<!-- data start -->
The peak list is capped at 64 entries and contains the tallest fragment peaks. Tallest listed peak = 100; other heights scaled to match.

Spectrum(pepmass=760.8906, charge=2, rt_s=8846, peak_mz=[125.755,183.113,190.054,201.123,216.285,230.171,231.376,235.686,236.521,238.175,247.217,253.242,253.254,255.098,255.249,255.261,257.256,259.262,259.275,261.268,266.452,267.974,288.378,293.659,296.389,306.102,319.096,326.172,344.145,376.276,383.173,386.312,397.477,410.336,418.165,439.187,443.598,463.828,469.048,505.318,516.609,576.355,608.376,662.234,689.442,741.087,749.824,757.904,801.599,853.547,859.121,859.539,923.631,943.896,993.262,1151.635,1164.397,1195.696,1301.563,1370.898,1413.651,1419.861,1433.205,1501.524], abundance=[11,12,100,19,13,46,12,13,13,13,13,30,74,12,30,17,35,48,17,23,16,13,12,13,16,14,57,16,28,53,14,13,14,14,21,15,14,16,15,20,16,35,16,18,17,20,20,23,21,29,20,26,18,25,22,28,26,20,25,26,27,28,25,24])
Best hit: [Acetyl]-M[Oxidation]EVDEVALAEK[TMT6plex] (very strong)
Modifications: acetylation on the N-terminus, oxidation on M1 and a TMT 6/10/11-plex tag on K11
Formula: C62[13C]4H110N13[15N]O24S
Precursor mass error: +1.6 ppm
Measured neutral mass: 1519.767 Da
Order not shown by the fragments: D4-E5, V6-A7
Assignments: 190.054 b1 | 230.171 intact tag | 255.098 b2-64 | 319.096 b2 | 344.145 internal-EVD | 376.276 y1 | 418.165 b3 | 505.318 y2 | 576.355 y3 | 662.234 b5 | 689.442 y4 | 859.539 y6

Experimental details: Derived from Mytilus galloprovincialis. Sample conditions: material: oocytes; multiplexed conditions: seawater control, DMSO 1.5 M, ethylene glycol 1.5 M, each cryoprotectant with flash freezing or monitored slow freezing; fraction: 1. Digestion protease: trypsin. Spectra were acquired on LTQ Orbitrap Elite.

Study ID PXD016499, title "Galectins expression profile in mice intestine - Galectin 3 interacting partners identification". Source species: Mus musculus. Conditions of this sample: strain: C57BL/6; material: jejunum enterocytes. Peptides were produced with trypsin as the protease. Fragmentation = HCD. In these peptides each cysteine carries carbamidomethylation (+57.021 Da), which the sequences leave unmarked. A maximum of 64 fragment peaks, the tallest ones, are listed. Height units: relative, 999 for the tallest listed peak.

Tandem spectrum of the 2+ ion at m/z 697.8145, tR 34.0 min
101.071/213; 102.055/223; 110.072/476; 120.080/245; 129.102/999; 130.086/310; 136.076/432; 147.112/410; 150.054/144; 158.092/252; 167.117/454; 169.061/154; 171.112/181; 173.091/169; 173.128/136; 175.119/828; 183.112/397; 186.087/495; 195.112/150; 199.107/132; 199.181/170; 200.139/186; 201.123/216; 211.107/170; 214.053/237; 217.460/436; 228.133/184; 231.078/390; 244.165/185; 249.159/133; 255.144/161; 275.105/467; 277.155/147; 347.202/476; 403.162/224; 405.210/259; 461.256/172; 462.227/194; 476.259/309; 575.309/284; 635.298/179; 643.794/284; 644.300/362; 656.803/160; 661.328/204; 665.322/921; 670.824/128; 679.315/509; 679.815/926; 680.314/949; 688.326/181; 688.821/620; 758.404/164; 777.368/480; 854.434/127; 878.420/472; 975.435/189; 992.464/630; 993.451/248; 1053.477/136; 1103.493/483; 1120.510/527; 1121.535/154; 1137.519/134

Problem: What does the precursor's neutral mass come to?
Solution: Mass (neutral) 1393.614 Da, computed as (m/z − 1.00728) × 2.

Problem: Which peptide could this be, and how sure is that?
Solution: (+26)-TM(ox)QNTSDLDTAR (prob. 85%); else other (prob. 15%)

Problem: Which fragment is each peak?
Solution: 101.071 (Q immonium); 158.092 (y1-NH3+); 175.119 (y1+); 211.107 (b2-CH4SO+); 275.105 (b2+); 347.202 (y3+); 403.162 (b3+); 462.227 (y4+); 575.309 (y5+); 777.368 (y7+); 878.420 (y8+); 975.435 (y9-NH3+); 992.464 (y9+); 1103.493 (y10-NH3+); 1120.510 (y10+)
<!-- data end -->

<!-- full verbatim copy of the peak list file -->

The peak list is capped at 64 entries and contains the tallest fragment peaks. Tallest listed peak = 100; other heights scaled to match.

Spectrum(pepmass=760.8906, charge=2, rt_s=8846, peak_mz=[125.755,183.113,190.054,201.123,216.285,230.171,231.376,235.686,236.521,238.175,247.217,253.242,253.254,255.098,255.249,255.261,257.256,259.262,259.275,261.268,266.452,267.974,288.378,293.659,296.389,306.102,319.096,326.172,344.145,376.276,383.173,386.312,397.477,410.336,418.165,439.187,443.598,463.828,469.048,505.318,516.609,576.355,608.376,662.234,689.442,741.087,749.824,757.904,801.599,853.547,859.121,859.539,923.631,943.896,993.262,1151.635,1164.397,1195.696,1301.563,1370.898,1413.651,1419.861,1433.205,1501.524], abundance=[11,12,100,19,13,46,12,13,13,13,13,30,74,12,30,17,35,48,17,23,16,13,12,13,16,14,57,16,28,53,14,13,14,14,21,15,14,16,15,20,16,35,16,18,17,20,20,23,21,29,20,26,18,25,22,28,26,20,25,26,27,28,25,24])
Best hit: [Acetyl]-M[Oxidation]EVDEVALAEK[TMT6plex] (very strong)
Modifications: acetylation on the N-terminus, oxidation on M1 and a TMT 6/10/11-plex tag on K11
Formula: C62[13C]4H110N13[15N]O24S
Precursor mass error: +1.6 ppm
Measured neutral mass: 1519.767 Da
Order not shown by the fragments: D4-E5, V6-A7
Assignments: 190.054 b1 | 230.171 intact tag | 255.098 b2-64 | 319.096 b2 | 344.145 internal-EVD | 376.276 y1 | 418.165 b3 | 505.318 y2 | 576.355 y3 | 662.234 b5 | 689.442 y4 | 859.539 y6

Experimental details: Derived from Mytilus galloprovincialis. Sample conditions: material: oocytes; multiplexed conditions: seawater control, DMSO 1.5 M, ethylene glycol 1.5 M, each cryoprotectant with flash freezing or monitored slow freezing; fraction: 1. Digestion protease: trypsin. Spectra were acquired on LTQ Orbitrap Elite.

Study ID PXD016499, title "Galectins expression profile in mice intestine - Galectin 3 interacting partners identification". Source species: Mus musculus. Conditions of this sample: strain: C57BL/6; material: jejunum enterocytes. Peptides were produced with trypsin as the protease. Fragmentation = HCD. In these peptides each cysteine carries carbamidomethylation (+57.021 Da), which the sequences leave unmarked. A maximum of 64 fragment peaks, the tallest ones, are listed. Height units: relative, 999 for the tallest listed peak.

Tandem spectrum of the 2+ ion at m/z 697.8145, tR 34.0 min
101.071/213; 102.055/223; 110.072/476; 120.080/245; 129.102/999; 130.086/310; 136.076/432; 147.112/410; 150.054/144; 158.092/252; 167.117/454; 169.061/154; 171.112/181; 173.091/169; 173.128/136; 175.119/828; 183.112/397; 186.087/495; 195.112/150; 199.107/132; 199.181/170; 200.139/186; 201.123/216; 211.107/170; 214.053/237; 217.460/436; 228.133/184; 231.078/390; 244.165/185; 249.159/133; 255.144/161; 275.105/467; 277.155/147; 347.202/476; 403.162/224; 405.210/259; 461.256/172; 462.227/194; 476.259/309; 575.309/284; 635.298/179; 643.794/284; 644.300/362; 656.803/160; 661.328/204; 665.322/921; 670.824/128; 679.315/509; 679.815/926; 680.314/949; 688.326/181; 688.821/620; 758.404/164; 777.368/480; 854.434/127; 878.420/472; 975.435/189; 992.464/630; 993.451/248; 1053.477/136; 1103.493/483; 1120.510/527; 1121.535/154; 1137.519/134

Problem: What does the precursor's neutral mass come to?
Solution: Mass (neutral) 1393.614 Da, computed as (m/z − 1.00728) × 2.

Problem: Which peptide could this be, and how sure is that?
Solution: (+26)-TM(ox)QNTSDLDTAR (prob. 85%); else other (prob. 15%)

Problem: Which fragment is each peak?
Solution: 101.071 (Q immonium); 158.092 (y1-NH3+); 175.119 (y1+); 211.107 (b2-CH4SO+); 275.105 (b2+); 347.202 (y3+); 403.162 (b3+); 462.227 (y4+); 575.309 (y5+); 777.368 (y7+); 878.420 (y8+); 975.435 (y9-NH3+); 992.464 (y9+); 1103.493 (y10-NH3+); 1120.510 (y10+)